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How Can We Best Help Students Learn About Sex?

Many teachers would rather scratch out their own eyes than teach Sex Ed or other PSHE topics, but as someone who trained to teach this subject, the 12-week sex education course delivered to Year 11s is one of my favourite teaching topics.  Over the weeks we consider the biological, emotional, historical and legal aspects of sexual behaviour.  For example, do you know what the HPV vaccine does, and why it was so controversial?  Or where are you legally able to touch someone without their consent?  Both are questions I couldn’t answer before I started teaching and the answers given by student at the beginning of sessions indicates an equal level of ignorance. 

Such ignorance may be because the British talk so infrequently about sexual activity in a sensible way.  A significant barrier to good sex education is the lack of appropriate language available to speak about sexual activities, meaning most teachers are terrified at the thought of using inappropriate language and the teenagers are equally obsessed with using ‘rude’ words to show their flippance towards the subject.  The sensationalisation of sex in the media and online sites hardly helps.

All fears aside, however, by their GCSE year some students will already be having sex, and many will begin in the next 2 years.  This means even typically inattentive students listen intently to the information provided.  Few teachers expect good behaviour during Sex Ed lessons, but if you expect it and plan for it is amazing what students will learn over 12 weeks.

BUT – here lies the problem – while the programme is enthusiastically received, how can I be sure of its impact? And do students need to know more than the ‘basic facts’?  After all, what skills does a sexually well-educated person need?  By 15 all students are aware of what sex is, so what else am I trying to teach them?

At the beginning of the 12-weeks I share my intentions for the programme.  Firstly, given that students will – at some point – have sex, there are several risks they need to think about so they can plan to avoid them.  Secondly, they need to find a language to talk about sex so that if things go wrong they know where to get support and how to talk about it.  In my mind it is vital that young people understand there are boundaries in sex and that if broken you can find the right sort of help.  In each of the years I taught this programme at least one student has later revealed how they came to be in a situation where they were forced into sex.  Yet many hadn’t realised this was unacceptable, or that they could do anything about it.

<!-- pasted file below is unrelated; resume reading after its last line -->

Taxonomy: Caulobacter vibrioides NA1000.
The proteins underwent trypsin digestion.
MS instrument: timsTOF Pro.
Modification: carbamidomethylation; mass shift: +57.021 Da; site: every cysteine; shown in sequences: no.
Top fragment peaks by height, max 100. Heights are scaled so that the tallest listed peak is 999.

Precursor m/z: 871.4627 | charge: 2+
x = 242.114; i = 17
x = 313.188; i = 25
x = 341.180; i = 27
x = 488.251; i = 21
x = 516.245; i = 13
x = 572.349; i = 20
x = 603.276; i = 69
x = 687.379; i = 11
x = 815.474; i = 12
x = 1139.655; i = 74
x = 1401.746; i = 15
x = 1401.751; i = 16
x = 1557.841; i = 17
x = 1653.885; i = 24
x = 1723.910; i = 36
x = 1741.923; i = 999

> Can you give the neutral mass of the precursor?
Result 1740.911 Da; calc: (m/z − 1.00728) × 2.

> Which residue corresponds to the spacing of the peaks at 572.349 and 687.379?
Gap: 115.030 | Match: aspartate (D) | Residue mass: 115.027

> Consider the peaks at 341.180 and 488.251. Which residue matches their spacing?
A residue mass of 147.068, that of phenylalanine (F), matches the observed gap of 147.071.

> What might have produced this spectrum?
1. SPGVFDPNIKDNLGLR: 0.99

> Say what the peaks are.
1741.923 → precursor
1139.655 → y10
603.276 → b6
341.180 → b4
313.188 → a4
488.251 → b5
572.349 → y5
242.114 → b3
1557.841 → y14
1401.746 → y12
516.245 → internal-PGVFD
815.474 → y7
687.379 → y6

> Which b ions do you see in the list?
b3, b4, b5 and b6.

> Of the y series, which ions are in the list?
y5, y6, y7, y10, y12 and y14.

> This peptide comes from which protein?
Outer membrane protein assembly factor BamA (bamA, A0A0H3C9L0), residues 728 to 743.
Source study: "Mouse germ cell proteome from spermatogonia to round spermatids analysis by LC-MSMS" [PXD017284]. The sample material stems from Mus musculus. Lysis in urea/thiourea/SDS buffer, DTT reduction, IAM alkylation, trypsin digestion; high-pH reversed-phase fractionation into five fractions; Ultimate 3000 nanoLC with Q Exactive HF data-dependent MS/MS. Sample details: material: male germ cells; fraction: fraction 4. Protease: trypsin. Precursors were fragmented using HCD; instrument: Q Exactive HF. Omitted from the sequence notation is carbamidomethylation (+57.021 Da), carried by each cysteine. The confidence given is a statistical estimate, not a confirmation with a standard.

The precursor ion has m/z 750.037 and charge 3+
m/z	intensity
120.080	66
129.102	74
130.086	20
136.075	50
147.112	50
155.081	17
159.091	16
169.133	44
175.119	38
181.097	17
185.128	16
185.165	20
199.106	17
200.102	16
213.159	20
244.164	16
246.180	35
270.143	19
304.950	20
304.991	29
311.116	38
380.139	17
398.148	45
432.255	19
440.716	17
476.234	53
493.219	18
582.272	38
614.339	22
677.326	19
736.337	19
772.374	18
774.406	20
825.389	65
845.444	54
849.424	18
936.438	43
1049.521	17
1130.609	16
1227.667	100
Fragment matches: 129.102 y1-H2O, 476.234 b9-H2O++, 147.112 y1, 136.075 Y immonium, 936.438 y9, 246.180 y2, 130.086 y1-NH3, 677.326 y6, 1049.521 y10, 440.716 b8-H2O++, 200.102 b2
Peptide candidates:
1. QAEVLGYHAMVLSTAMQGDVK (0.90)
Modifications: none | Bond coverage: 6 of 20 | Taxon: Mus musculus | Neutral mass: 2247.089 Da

All people should also know where they can access contraception, medical clinics and legal protection – this programme aims to begin that path.  But just knowing things does not equate to being able to do them.  So, we focus on two practical skills.  Firstly, making decisions about and using contraception or abstinence. Secondly, we focus on obtaining and evaluating information – e.g. making a clinic visit or balancing online information.

To provide practical knowledge one session focuses on visiting a Family Planning Clinc.  A health clinic worker visits the students and explains the checking-in process before role-playing with a student volunteer.  I have considered making the role-pay compulsory, or making all students do an ‘order activity’ where they must order the steps involved in booking an appointment so I can check they have gained the required knowledge.  But what is actually required is not just that students have knowledge of the steps of a clinic appointment, but that they develop the confidence to visit it whenever needed.  So how can I test if they have developed this skill?

A more active approach would make students do an experiential homework – e.g. buy a condom, visit a clinic, download online information.  This would reveal whether or not students have developed the appropriate skills as well as consolidating their learning.  Sadly I fear this would not be handled well by some parents, afraid that I am pushing their child into precocious activities.

So, it’s back to the drawing board to tackle some important questions:

  1. What skills does a sexually educated person need?
  2. How can I develop these in a classroom?
  3. How best can I assess that these skills have been developed?
  4. How can I communicate to parents the value of outside-school learning about sex education?

 

Any thoughts or ideas welcome!

 

 

 

One comment

  1. Sarah Webster says:

    Not being a teacher in a mainstream school (I work at City Gateway) I cannot assist with the questions you pose but am interested to discuss your thoughts on running girls only programmes and tackling the problems in areas like East London when girls coming from some backgrounds face extra issues in regards to cultural and religious expectations.

    I am keen to learn more about what is included in the current mainstream curriculum and if there is a need or option for us/youth workers to take a programme into schools especially those where there are not teachers with the necessary training to deliver Sex Ed.

    Would be great to talk about this and if you have heard of the Living Well Clued Up programme that is currently piloting in London? Please do get in contact!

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